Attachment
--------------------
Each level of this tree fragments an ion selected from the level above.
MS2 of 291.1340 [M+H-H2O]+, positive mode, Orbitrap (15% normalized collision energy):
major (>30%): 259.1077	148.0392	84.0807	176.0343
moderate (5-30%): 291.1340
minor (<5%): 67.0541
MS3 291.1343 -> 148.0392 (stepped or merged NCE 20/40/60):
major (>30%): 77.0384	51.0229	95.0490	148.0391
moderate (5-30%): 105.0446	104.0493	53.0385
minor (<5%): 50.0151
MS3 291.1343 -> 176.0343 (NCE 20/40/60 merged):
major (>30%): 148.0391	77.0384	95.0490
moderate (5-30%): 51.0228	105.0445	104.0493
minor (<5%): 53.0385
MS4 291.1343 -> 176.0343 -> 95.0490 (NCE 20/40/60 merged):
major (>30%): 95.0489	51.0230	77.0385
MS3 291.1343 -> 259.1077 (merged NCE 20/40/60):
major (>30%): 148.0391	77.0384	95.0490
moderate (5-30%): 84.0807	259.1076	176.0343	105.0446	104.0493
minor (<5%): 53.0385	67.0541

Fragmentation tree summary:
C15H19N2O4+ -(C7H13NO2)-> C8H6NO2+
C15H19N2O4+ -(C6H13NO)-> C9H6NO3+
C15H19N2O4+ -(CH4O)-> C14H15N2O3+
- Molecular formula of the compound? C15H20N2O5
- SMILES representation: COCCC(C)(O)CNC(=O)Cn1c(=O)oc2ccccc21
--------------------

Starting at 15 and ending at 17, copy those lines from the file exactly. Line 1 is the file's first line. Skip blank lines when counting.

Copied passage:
major (>30%): 95.0489	51.0230	77.0385
MS3 291.1343 -> 259.1077 (merged NCE 20/40/60):
major (>30%): 148.0391	77.0384	95.0490